UCL News


UCL hosts prestigious Chevening Fellowship programme

22 June 2005

UCL's Development Planning Unit (DPU) was selected to run a prestigious Chevening Fellowship Course on the Participation of Women.

The twelve-week course is aimed at mid-career professionals in the public and private sectors and civil society, and promotes equal opportunities for women and men in all spheres of life with a particular focus on promoting the participation of women in public life in Islamic societies.

The DPU has a long history of establishing and running programmes on this theme. In 1984, it initiated the Gender Policy and Planning Programme (GPPP), one of the many international initiatives coming out of the UN's Decade for the Advancement of Women (1974-1985). The programme was set up to deepen the understanding of gender issues in development and expand the capacity of mid-career professionals to work towards gender equality in their policies and planning.

In 2004, the British Foreign and Commonwealth Office and the British Council established the Chevening Fellowships Programme. After a highly competitive tendering procedure, the DPU was invited to run one of the ten programmes.

The British Council nominated all the 12 participants attending the course this year, who are high-ranking mid-career women working in government agencies, non-government organisations and political structures, and hail from the Middle East, North Africa and Eastern Europe. Course co-director Ms Caren Levy said: "The overall aim of the course was to explore the factors that are relevant to the participation of women in decision-making structures in economic and political life. At a more practical level, it supported participants in their identification of key entry points in their own work for promoting the equal participation of women and men in the spheres of politics and economics."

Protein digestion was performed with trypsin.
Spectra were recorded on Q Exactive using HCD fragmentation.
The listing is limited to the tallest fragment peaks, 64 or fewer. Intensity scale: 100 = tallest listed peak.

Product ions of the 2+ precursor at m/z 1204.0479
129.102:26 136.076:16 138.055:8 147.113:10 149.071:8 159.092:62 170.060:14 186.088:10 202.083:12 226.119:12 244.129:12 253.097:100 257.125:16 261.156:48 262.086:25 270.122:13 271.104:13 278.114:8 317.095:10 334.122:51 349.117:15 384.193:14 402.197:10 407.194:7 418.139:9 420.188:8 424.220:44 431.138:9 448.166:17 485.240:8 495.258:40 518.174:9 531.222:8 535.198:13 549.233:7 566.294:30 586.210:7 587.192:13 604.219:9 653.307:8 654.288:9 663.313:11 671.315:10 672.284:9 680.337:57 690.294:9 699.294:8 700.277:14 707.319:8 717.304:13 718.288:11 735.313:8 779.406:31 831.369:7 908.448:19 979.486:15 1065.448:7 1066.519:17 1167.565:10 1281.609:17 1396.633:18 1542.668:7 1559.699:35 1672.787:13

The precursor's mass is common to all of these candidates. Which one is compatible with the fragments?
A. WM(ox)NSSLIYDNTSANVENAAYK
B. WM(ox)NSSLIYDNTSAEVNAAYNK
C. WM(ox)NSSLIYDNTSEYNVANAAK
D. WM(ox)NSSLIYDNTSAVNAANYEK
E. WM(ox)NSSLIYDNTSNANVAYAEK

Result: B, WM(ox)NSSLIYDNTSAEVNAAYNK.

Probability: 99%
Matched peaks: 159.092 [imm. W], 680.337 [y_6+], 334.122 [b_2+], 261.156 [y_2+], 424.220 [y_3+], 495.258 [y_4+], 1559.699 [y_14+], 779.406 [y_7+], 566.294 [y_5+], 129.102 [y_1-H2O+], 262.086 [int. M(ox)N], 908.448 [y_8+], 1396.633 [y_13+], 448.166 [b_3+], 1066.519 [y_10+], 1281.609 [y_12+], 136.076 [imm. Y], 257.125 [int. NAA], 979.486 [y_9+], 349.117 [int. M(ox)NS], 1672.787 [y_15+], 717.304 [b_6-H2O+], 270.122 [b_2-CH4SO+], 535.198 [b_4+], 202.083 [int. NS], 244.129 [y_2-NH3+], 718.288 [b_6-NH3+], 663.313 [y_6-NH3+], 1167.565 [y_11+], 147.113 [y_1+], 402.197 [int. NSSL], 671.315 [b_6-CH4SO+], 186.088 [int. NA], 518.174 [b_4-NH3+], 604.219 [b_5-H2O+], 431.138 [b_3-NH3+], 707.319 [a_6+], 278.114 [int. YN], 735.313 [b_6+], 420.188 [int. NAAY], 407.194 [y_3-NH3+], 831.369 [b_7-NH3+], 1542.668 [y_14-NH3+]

Each week, visits were made to government departments, private firms and civil society organisations that are coping with the challenges of addressing diversity in contemporary British society. Course participant Ms Nabila Al-Anjari is Assistant Under-Secretary for Tourism in Kuwait. She said: "Actually, in Kuwait there are a lot of females in the workplace and they are integrated at all levels, for example in investment and oil fields, even though they are in the minority. The only sector they are not permitted to work in is politics, but this will change in the very near future. The programme gave me a new tool for implementing and mainstreaming gender issues in any situation that I can apply to my career in tourism and my volunteering work with women. It was difficult to take three months out of the office, but it was certainly worth it." 

Since the course finished in April the laws in Kuwait concerning women's participation in politics have changed and Nabila intends to stand for parliament in the next Kuwait elections in 2007.